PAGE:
The idea that immigrants steal jobs is sometimes called the ‘lump of labour fallacy’, because it mistakenly assumes that there is fixed amount of work to go around. If that were true, women entering the workforce in the mid-20th Century should have created mass unemployment. It didn’t.

It’s quite a fun format, and I was able to include the obligatory Mean Girls gif, so hopefully it’ll get a bit of attention. Now I want to think of other subjects to cover – Which era of Hayekian political philosophy are you?; 10 reasons to privatise the NHS; The Great Recession in 13 kitten gifs. Suggestions in the comments, please…

Fighting Daʻish, the un-Islamic State, with Mercenaries: an effective, feasible alternative?

We might be forced to deploy boots on the ground because air strikes are not sufficient to subdue the repugnant Daʻish (ISIS/ISIL/IS); instead, allowing Private Military Companies (PMCs) to lend direct support to suffering peoples via Mercenaries might be a more effective alternative. Many locals want to fight back (Kurdish Syrians, for example); let PMCs hire them and let them liberate themselves from Daʻish! It is not foreign support that people dislike but the feeling of indignity that arises from others having to fight your battles for you.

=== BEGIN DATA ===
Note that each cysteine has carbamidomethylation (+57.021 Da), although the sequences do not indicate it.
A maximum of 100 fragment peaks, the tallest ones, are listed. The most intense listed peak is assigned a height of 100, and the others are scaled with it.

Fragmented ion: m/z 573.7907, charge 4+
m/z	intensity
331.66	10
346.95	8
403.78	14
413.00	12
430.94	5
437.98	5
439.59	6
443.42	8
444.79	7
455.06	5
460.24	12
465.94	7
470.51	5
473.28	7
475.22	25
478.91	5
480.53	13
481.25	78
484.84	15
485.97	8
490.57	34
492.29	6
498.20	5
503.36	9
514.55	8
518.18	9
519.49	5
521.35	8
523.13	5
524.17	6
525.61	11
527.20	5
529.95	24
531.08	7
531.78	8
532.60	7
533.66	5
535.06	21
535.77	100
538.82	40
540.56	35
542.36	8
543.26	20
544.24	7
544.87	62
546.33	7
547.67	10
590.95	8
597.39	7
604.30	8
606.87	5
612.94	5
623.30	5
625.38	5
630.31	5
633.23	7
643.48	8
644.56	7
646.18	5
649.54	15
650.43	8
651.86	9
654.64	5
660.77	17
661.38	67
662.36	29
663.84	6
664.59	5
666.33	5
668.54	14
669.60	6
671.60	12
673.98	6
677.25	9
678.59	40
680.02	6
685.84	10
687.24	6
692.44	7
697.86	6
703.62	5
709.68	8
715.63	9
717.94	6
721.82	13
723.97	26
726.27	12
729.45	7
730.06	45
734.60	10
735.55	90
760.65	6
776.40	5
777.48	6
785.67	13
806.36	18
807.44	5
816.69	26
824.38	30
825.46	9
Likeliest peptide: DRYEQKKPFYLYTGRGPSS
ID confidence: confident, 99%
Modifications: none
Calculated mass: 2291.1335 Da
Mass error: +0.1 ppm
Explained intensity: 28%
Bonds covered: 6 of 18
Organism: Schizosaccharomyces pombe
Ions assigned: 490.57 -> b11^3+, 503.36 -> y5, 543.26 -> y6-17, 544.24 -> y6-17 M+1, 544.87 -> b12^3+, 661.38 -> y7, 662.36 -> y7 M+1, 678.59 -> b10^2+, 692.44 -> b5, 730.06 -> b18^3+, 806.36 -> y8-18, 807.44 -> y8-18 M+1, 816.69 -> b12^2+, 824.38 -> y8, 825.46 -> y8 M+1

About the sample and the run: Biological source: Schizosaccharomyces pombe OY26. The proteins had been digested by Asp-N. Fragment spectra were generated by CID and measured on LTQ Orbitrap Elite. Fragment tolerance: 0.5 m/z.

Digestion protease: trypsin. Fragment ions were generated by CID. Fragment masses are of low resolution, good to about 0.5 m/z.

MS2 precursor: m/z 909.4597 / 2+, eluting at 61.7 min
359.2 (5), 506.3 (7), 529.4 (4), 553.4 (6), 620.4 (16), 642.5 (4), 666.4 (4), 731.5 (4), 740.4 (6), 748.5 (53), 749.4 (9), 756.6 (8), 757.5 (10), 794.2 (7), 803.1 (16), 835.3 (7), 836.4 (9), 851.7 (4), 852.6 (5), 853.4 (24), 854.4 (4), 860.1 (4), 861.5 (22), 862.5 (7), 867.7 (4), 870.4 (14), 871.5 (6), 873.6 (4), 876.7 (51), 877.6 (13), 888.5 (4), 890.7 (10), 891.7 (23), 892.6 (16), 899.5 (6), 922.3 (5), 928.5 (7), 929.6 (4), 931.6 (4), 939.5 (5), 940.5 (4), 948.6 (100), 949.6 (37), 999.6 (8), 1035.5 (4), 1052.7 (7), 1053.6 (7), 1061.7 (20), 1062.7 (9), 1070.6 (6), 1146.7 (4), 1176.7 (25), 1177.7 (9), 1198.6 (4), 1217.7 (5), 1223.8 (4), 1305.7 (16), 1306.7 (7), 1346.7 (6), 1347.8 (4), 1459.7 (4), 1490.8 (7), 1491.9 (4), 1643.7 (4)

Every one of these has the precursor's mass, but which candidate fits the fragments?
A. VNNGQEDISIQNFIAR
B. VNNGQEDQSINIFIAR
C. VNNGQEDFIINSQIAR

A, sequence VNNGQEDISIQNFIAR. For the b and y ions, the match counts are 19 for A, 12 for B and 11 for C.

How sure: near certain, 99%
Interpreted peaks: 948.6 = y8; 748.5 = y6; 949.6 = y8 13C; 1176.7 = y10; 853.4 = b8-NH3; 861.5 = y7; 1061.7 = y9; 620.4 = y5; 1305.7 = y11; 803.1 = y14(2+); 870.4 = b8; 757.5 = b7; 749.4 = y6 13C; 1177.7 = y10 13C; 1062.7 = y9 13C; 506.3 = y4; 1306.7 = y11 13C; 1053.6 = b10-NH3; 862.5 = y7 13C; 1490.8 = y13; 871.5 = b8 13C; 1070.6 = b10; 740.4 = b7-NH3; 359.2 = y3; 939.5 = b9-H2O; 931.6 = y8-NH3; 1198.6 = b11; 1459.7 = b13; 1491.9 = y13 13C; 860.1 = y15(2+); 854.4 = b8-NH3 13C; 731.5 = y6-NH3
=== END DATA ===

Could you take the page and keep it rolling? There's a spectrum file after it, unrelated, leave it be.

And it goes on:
The mask Daish wears is ideological in order to recruit more extremists and maintain an image; however, many rank-and-file members fight because of the relatively high wages paid (like the Taliban). Attracting individuals to PMCs instead of Daʻish and inducing defections would dwindle their numbers, slow their recruitment drive and show people that it would be increasingly risky to join them. Furthermore, as people defect, those inclined toward violent extremism for ideological reasons would realize that Daʻish is not what they thought it was and, therefore, Daʻish would lose some vital, core supporters. This would encourage a natural death for Daʻish through depletion of native support instead of a long and ineffective war against guerilla fighters.